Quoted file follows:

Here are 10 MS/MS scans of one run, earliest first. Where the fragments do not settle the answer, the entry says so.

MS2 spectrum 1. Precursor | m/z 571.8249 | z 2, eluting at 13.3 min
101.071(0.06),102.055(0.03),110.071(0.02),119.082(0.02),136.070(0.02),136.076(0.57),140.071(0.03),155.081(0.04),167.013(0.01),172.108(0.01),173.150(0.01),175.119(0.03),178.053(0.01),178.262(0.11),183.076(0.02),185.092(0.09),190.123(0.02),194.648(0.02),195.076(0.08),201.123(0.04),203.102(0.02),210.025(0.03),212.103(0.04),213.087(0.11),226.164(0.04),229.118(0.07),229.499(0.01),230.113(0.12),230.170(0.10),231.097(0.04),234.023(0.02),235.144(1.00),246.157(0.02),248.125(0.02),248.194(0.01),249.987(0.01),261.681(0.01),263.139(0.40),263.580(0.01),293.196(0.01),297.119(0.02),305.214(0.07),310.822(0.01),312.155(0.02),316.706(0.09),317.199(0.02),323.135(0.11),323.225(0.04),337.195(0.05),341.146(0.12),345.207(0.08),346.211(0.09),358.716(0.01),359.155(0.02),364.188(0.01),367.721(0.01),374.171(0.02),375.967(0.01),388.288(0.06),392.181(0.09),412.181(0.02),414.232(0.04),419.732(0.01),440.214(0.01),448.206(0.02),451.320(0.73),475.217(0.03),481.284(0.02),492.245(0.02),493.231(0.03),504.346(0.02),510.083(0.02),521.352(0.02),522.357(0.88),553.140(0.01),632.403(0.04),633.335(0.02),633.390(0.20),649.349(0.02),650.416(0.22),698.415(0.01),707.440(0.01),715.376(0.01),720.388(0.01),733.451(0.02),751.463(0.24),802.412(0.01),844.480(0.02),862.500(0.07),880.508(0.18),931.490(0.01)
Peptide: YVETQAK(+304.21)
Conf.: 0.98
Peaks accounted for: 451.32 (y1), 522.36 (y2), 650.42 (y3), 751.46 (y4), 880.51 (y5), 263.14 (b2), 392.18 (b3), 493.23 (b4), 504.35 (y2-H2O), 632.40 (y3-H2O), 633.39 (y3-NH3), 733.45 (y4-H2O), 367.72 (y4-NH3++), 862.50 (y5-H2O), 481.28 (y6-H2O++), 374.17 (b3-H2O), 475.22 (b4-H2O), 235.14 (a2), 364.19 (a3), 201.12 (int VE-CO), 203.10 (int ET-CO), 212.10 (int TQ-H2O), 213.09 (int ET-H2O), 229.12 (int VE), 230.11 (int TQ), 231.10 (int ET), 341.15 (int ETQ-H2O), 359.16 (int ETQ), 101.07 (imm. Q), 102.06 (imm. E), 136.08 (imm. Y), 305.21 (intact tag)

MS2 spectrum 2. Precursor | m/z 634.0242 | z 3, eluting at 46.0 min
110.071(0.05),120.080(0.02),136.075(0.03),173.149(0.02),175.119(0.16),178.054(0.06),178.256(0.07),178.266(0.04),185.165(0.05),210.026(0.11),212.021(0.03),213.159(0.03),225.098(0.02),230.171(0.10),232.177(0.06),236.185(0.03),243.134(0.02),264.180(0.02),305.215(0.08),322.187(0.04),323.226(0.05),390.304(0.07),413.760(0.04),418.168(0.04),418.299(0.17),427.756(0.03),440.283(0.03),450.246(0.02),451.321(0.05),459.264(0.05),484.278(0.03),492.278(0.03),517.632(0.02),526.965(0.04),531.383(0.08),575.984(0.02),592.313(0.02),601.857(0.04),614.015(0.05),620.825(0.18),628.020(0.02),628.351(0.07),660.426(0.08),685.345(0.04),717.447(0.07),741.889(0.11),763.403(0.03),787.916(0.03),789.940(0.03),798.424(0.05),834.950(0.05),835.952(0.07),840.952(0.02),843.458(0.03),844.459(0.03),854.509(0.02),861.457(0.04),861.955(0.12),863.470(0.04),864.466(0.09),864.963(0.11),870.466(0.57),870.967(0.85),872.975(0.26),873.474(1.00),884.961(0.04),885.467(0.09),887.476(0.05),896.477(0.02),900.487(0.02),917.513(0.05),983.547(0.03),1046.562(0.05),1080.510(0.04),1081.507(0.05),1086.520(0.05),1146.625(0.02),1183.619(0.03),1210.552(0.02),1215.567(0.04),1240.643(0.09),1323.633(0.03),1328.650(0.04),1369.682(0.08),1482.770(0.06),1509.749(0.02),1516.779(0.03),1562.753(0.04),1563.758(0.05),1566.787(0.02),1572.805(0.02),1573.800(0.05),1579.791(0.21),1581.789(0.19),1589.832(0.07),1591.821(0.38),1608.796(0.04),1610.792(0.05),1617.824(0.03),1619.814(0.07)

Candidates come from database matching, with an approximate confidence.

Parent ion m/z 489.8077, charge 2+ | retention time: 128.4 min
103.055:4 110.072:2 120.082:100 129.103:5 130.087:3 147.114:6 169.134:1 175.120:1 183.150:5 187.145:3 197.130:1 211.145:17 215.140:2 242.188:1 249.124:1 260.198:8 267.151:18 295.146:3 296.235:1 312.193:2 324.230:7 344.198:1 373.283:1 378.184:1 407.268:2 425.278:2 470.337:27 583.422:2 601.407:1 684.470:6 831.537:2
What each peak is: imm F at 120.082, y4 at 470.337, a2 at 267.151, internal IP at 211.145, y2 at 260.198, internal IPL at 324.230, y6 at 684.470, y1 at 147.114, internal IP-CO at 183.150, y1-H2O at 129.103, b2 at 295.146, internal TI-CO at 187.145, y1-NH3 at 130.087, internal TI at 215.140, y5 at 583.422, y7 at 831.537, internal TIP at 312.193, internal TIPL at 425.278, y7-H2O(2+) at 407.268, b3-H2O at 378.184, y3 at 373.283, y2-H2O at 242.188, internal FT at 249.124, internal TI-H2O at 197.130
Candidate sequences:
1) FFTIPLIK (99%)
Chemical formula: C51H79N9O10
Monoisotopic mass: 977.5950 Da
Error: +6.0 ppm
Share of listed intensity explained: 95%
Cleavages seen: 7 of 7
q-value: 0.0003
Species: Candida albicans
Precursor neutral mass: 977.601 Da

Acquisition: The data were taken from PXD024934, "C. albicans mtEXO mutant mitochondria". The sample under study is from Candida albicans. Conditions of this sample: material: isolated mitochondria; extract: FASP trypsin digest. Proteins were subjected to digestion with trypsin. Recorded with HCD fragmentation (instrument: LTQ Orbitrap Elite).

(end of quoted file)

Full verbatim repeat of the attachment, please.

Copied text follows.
Here are 10 MS/MS scans of one run, earliest first. Where the fragments do not settle the answer, the entry says so.

MS2 spectrum 1. Precursor | m/z 571.8249 | z 2, eluting at 13.3 min
101.071(0.06),102.055(0.03),110.071(0.02),119.082(0.02),136.070(0.02),136.076(0.57),140.071(0.03),155.081(0.04),167.013(0.01),172.108(0.01),173.150(0.01),175.119(0.03),178.053(0.01),178.262(0.11),183.076(0.02),185.092(0.09),190.123(0.02),194.648(0.02),195.076(0.08),201.123(0.04),203.102(0.02),210.025(0.03),212.103(0.04),213.087(0.11),226.164(0.04),229.118(0.07),229.499(0.01),230.113(0.12),230.170(0.10),231.097(0.04),234.023(0.02),235.144(1.00),246.157(0.02),248.125(0.02),248.194(0.01),249.987(0.01),261.681(0.01),263.139(0.40),263.580(0.01),293.196(0.01),297.119(0.02),305.214(0.07),310.822(0.01),312.155(0.02),316.706(0.09),317.199(0.02),323.135(0.11),323.225(0.04),337.195(0.05),341.146(0.12),345.207(0.08),346.211(0.09),358.716(0.01),359.155(0.02),364.188(0.01),367.721(0.01),374.171(0.02),375.967(0.01),388.288(0.06),392.181(0.09),412.181(0.02),414.232(0.04),419.732(0.01),440.214(0.01),448.206(0.02),451.320(0.73),475.217(0.03),481.284(0.02),492.245(0.02),493.231(0.03),504.346(0.02),510.083(0.02),521.352(0.02),522.357(0.88),553.140(0.01),632.403(0.04),633.335(0.02),633.390(0.20),649.349(0.02),650.416(0.22),698.415(0.01),707.440(0.01),715.376(0.01),720.388(0.01),733.451(0.02),751.463(0.24),802.412(0.01),844.480(0.02),862.500(0.07),880.508(0.18),931.490(0.01)
Peptide: YVETQAK(+304.21)
Conf.: 0.98
Peaks accounted for: 451.32 (y1), 522.36 (y2), 650.42 (y3), 751.46 (y4), 880.51 (y5), 263.14 (b2), 392.18 (b3), 493.23 (b4), 504.35 (y2-H2O), 632.40 (y3-H2O), 633.39 (y3-NH3), 733.45 (y4-H2O), 367.72 (y4-NH3++), 862.50 (y5-H2O), 481.28 (y6-H2O++), 374.17 (b3-H2O), 475.22 (b4-H2O), 235.14 (a2), 364.19 (a3), 201.12 (int VE-CO), 203.10 (int ET-CO), 212.10 (int TQ-H2O), 213.09 (int ET-H2O), 229.12 (int VE), 230.11 (int TQ), 231.10 (int ET), 341.15 (int ETQ-H2O), 359.16 (int ETQ), 101.07 (imm. Q), 102.06 (imm. E), 136.08 (imm. Y), 305.21 (intact tag)

MS2 spectrum 2. Precursor | m/z 634.0242 | z 3, eluting at 46.0 min
110.071(0.05),120.080(0.02),136.075(0.03),173.149(0.02),175.119(0.16),178.054(0.06),178.256(0.07),178.266(0.04),185.165(0.05),210.026(0.11),212.021(0.03),213.159(0.03),225.098(0.02),230.171(0.10),232.177(0.06),236.185(0.03),243.134(0.02),264.180(0.02),305.215(0.08),322.187(0.04),323.226(0.05),390.304(0.07),413.760(0.04),418.168(0.04),418.299(0.17),427.756(0.03),440.283(0.03),450.246(0.02),451.321(0.05),459.264(0.05),484.278(0.03),492.278(0.03),517.632(0.02),526.965(0.04),531.383(0.08),575.984(0.02),592.313(0.02),601.857(0.04),614.015(0.05),620.825(0.18),628.020(0.02),628.351(0.07),660.426(0.08),685.345(0.04),717.447(0.07),741.889(0.11),763.403(0.03),787.916(0.03),789.940(0.03),798.424(0.05),834.950(0.05),835.952(0.07),840.952(0.02),843.458(0.03),844.459(0.03),854.509(0.02),861.457(0.04),861.955(0.12),863.470(0.04),864.466(0.09),864.963(0.11),870.466(0.57),870.967(0.85),872.975(0.26),873.474(1.00),884.961(0.04),885.467(0.09),887.476(0.05),896.477(0.02),900.487(0.02),917.513(0.05),983.547(0.03),1046.562(0.05),1080.510(0.04),1081.507(0.05),1086.520(0.05),1146.625(0.02),1183.619(0.03),1210.552(0.02),1215.567(0.04),1240.643(0.09),1323.633(0.03),1328.650(0.04),1369.682(0.08),1482.770(0.06),1509.749(0.02),1516.779(0.03),1562.753(0.04),1563.758(0.05),1566.787(0.02),1572.805(0.02),1573.800(0.05),1579.791(0.21),1581.789(0.19),1589.832(0.07),1591.821(0.38),1608.796(0.04),1610.792(0.05),1617.824(0.03),1619.814(0.07)

Candidates come from database matching, with an approximate confidence.

Parent ion m/z 489.8077, charge 2+ | retention time: 128.4 min
103.055:4 110.072:2 120.082:100 129.103:5 130.087:3 147.114:6 169.134:1 175.120:1 183.150:5 187.145:3 197.130:1 211.145:17 215.140:2 242.188:1 249.124:1 260.198:8 267.151:18 295.146:3 296.235:1 312.193:2 324.230:7 344.198:1 373.283:1 378.184:1 407.268:2 425.278:2 470.337:27 583.422:2 601.407:1 684.470:6 831.537:2
What each peak is: imm F at 120.082, y4 at 470.337, a2 at 267.151, internal IP at 211.145, y2 at 260.198, internal IPL at 324.230, y6 at 684.470, y1 at 147.114, internal IP-CO at 183.150, y1-H2O at 129.103, b2 at 295.146, internal TI-CO at 187.145, y1-NH3 at 130.087, internal TI at 215.140, y5 at 583.422, y7 at 831.537, internal TIP at 312.193, internal TIPL at 425.278, y7-H2O(2+) at 407.268, b3-H2O at 378.184, y3 at 373.283, y2-H2O at 242.188, internal FT at 249.124, internal TI-H2O at 197.130
Candidate sequences:
1) FFTIPLIK (99%)
Chemical formula: C51H79N9O10
Monoisotopic mass: 977.5950 Da
Error: +6.0 ppm
Share of listed intensity explained: 95%
Cleavages seen: 7 of 7
q-value: 0.0003
Species: Candida albicans
Precursor neutral mass: 977.601 Da

Acquisition: The data were taken from PXD024934, "C. albicans mtEXO mutant mitochondria". The sample under study is from Candida albicans. Conditions of this sample: material: isolated mitochondria; extract: FASP trypsin digest. Proteins were subjected to digestion with trypsin. Recorded with HCD fragmentation (instrument: LTQ Orbitrap Elite).